4. The turkey itself is most likely the most expensive item in the traditional Thanksgiving menu (which does not include Turkducken). The rule of thumb is you want to get a pound of turkey per person, and of course, everyone wants some meat left over. So if you have a typical party of 10-15 people, then you’re looking at a 20-pounder. Retail, that could cost around $25-$30. The price conscious shopper is likely to shop around for this item spate from their regular trip to the grocery store to get the other items on the list.

    It would therefore make sense for stores to want to have promotional pricing to make their turkey sales more attractive. This price sensitivity will therefore make the demand more elastic. As the blog suggests, using turkey sales as loss leader and focusing on complementary products does make logical sense. However, with turkey being a big-ticket item, consumers are going to be watching the prices for sure.

    There could even be some psychological pricing at play here as well. If consumers feel that they are getting a decent deal on the turkey, they are likely to overpay on the smaller complementary products.


  5. Macy’s!!! Black Friday, “that frenzied fueled trip”, entice the buyers to come!

    There is (or probably is) a book entitled, “The Joy of Cooking”; a long time ago, the book. “The
    Joy of Sex” was published; surely someone has written, “The Joy of Driving” (for the driving
    Enthusiast). With a little encouragement I could easily pen, “The Joy of Shopping at Macy’s on
    Black Friday”.

    Since the very first Black Friday event held at Macy’s, I have been exceptionally enthusiastic in participating in the frenzy. (My target, the Macy’s at the Short Hills Mall in NJ)
    Helen and I get up early, a quick cappuccino and into the vehicle, faster than Donner & Blitzen we are parking at Macy’s, 7am is our (my) target time.

    Directly to the Men’s Store, rarely another customer at that time, only the sales personnel, restocking, sorting, tidying up after the midnight to 3am rush, some dragging and ready to go home. Some are just starting the early day shift. The regulars with twenty years of Macy’s experience, the holiday part timers helping, and the white & yellow flowers (floor managers).

    On a good Friday, nearly two hours enjoying the department for myself. If you know how to prepare, and know the floor plan layout, and (!!!) know the regular sales people, you can stand a fair chance of winning. For two days the newspapers have coupons and the special holiday fliers (coupons) were mailed earlier in the week. If I have not opened (or used) one of (his, hers, ours) Macy’s account for two or three years, a willing, able salesperson will happily open a new one for me, with the attending additional overall 10 – 15% discount on all purchases.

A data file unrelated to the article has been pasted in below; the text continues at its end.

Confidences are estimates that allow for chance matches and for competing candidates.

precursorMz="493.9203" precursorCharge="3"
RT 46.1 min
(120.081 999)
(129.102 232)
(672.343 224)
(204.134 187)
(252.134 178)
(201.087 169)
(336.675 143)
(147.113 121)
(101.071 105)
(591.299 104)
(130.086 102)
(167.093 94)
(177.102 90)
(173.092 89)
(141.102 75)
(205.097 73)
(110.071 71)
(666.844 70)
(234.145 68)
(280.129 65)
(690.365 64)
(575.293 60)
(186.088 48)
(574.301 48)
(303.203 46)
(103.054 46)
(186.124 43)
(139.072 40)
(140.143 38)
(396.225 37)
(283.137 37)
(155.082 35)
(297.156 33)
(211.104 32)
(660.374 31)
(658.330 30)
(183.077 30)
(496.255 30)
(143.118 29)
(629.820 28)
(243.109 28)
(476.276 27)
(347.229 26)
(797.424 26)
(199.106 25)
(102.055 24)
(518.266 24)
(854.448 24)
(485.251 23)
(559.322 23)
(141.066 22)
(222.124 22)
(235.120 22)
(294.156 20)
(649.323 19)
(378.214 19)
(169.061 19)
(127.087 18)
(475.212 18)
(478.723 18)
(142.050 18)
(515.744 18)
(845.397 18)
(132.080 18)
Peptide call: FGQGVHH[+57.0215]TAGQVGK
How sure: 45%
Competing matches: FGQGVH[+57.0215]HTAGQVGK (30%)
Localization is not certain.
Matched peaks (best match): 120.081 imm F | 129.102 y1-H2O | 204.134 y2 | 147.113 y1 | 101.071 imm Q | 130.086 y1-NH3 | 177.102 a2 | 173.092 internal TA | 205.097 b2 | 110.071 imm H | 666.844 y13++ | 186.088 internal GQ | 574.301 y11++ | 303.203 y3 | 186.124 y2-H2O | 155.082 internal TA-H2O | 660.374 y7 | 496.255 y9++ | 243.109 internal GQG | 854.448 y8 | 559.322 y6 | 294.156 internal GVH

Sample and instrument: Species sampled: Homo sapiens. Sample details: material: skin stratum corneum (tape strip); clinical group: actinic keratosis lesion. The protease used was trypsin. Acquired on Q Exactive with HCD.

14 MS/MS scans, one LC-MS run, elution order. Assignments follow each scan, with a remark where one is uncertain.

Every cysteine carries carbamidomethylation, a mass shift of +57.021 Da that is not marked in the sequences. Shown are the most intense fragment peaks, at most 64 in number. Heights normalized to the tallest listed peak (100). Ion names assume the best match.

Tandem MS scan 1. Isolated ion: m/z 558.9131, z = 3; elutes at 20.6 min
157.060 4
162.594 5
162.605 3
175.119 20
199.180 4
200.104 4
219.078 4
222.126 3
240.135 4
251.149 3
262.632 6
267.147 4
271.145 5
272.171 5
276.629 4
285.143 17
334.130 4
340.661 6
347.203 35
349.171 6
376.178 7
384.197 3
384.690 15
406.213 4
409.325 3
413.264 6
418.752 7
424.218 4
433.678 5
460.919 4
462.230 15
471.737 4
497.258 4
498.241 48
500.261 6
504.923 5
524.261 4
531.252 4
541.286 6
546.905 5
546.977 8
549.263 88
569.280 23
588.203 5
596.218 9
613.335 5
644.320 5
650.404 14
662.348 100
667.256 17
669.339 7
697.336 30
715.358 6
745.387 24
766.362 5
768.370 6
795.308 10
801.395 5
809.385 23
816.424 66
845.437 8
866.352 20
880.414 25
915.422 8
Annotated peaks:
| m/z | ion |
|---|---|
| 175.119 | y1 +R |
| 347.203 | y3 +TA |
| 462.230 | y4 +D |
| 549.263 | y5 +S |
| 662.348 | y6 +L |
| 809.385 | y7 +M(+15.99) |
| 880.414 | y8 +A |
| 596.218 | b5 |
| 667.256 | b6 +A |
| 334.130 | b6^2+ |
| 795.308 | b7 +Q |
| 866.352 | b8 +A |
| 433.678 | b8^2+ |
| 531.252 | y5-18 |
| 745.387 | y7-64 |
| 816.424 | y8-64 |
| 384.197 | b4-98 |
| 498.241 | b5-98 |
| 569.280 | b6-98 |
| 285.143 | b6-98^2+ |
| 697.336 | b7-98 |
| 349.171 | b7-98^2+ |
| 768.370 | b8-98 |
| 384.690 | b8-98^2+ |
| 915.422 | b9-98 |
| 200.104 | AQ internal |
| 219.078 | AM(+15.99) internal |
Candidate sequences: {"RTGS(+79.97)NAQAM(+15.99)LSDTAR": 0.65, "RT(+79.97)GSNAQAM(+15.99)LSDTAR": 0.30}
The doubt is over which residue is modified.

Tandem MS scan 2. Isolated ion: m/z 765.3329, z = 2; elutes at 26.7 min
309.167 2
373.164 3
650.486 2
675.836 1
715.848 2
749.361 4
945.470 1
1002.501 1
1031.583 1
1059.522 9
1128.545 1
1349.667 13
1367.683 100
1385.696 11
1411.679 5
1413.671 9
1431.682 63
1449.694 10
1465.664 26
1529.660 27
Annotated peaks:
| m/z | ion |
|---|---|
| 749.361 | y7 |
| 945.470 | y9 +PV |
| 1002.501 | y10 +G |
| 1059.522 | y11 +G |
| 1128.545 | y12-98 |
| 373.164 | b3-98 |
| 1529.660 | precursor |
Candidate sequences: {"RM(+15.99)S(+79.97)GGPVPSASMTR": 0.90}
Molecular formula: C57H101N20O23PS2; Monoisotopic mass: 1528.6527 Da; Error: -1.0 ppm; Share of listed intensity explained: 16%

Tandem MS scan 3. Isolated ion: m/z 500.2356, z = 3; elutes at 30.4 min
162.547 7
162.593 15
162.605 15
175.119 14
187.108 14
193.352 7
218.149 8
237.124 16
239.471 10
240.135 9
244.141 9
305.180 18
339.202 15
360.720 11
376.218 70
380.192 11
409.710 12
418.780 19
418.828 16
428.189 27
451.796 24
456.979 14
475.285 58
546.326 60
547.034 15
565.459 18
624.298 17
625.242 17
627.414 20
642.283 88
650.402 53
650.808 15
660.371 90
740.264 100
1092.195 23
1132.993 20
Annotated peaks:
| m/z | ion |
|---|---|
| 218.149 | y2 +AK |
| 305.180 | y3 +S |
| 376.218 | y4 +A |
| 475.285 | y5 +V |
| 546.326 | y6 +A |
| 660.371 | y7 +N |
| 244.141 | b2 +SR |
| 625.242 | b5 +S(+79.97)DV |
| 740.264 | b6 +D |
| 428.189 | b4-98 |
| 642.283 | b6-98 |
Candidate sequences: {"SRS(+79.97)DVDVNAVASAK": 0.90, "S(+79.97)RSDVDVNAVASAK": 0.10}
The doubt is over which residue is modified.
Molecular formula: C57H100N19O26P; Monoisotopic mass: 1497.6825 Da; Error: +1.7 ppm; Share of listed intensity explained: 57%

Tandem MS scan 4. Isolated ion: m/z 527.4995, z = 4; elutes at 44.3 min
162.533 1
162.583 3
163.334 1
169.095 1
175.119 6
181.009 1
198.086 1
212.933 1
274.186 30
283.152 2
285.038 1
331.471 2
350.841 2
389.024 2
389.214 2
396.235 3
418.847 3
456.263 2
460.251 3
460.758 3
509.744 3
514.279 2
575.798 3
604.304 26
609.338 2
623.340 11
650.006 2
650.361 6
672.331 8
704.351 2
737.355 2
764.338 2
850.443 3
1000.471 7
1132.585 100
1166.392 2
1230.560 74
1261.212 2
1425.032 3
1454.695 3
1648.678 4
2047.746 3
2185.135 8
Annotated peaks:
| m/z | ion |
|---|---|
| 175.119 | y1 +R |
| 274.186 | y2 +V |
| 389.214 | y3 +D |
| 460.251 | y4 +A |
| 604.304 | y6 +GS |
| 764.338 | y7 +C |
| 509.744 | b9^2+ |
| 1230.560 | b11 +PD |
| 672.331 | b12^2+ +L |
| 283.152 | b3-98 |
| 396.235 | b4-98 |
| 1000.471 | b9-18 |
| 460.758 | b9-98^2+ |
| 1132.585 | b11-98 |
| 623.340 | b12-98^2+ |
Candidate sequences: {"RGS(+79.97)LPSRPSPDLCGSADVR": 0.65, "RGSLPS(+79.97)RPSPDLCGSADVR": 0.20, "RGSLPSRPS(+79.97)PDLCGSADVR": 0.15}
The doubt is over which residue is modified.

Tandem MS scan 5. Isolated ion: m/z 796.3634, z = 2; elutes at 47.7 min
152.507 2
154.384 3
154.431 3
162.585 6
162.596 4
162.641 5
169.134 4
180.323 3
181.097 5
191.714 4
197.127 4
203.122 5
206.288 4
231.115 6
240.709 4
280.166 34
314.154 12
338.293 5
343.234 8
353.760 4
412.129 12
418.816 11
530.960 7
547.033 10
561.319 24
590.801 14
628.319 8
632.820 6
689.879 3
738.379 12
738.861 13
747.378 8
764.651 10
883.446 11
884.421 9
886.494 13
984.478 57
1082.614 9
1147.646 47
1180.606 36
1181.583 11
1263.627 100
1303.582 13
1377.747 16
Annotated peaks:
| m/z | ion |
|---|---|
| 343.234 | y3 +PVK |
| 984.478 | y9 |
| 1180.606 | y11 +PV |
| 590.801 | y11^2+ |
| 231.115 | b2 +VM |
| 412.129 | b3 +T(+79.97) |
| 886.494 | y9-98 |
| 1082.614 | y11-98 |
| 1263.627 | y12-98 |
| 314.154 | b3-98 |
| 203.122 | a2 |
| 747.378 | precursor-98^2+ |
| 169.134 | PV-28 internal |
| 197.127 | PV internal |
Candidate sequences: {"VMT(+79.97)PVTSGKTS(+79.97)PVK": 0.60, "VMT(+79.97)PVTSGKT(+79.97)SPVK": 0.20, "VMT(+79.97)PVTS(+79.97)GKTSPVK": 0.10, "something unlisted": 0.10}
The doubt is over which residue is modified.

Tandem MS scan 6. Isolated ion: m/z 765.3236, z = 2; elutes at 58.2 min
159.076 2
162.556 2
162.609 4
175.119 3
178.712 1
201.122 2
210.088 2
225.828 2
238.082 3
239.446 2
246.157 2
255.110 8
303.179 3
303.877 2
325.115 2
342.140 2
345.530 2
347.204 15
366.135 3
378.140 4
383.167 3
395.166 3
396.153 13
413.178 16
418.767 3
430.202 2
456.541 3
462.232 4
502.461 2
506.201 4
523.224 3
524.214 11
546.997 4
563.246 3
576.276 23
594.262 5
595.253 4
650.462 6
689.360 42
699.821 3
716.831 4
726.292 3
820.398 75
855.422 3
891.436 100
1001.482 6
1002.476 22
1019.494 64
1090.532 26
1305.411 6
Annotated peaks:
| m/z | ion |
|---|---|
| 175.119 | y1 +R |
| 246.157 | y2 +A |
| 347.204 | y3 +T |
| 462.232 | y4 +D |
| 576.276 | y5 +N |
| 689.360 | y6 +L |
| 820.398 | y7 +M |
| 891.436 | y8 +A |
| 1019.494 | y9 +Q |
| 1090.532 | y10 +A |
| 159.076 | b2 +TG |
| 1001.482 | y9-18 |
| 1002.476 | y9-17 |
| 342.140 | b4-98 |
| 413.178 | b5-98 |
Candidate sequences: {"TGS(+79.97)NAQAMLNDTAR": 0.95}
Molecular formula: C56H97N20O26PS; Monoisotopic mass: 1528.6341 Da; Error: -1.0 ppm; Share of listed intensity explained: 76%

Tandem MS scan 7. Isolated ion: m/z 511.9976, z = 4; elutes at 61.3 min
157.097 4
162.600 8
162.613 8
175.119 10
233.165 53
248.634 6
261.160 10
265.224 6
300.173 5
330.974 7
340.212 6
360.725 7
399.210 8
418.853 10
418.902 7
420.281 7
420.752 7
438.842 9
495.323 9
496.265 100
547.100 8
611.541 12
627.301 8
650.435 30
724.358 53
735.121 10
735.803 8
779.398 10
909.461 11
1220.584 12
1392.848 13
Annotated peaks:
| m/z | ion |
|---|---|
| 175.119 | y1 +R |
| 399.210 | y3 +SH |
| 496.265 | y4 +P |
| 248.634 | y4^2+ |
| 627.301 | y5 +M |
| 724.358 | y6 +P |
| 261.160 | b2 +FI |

There are the early morning specials of course, but if you know the name brand sections (Tommy Hilfiger, Ralph Lauren, others) may be moving their two month old stock onto the floor at substantial discount, depending how busy they are at any particular moment. Merchandise must be moved, sometimes the last of the summer stock with two or three stacked discounts seem like they’re nearly free. If you can find your size, and don’t mind running the racks, (I make it a game) great deals can be found. Just finish before the 10am crowds start. If you sign up for the charity benefits card, extra discounts for a small fee ($25 or so) that count toward your final total purchases registered in Macy’s accounting system.

    Rather than the big screen HDTV (I’ve purchased through Tiger Direct and taken the very last of the end of year clearance special by negotiating a few dollars more off to “move it” in a famous appliance store), focus on the clothes. The straight dollars off coupons sometimes are good on non-sale items (ask yellow or white flowers when the part time salespeople are stymied). Know what you need, what you want, and the usual selling prices of those items, and formulate your game plan.

    While I don’t pay list price unless it is an emergency, on my great Black Fridays at Macy’s I’ve scored $2500 worth of regular discounted clothing for about $1100 final. Good to keep me happy for most of the year. I let everyone else enjoy shopping for the turkeys.

    Lee Lichtenstein (personal experience)

  6. K Novick, ESC Managerial Economics FALL 2015
    Post #10
    What a great time to talk about Thanksgiving and turkey. My family is getting ready to celebrate the holiday (the only one that matters equally to each of us) and, thankfully, it is a pot-luck affair. A bittersweet time as my father’s (who passed an unbelievable 13 years ago) birthday was November 23, which is close to the Thanksgiving holiday, and it was the only holiday we celebrated as a family when I was a young child. My job is not the turkey, but rather two homemade cheesecakes, so I don’t pay much attention to the cost of the turkey…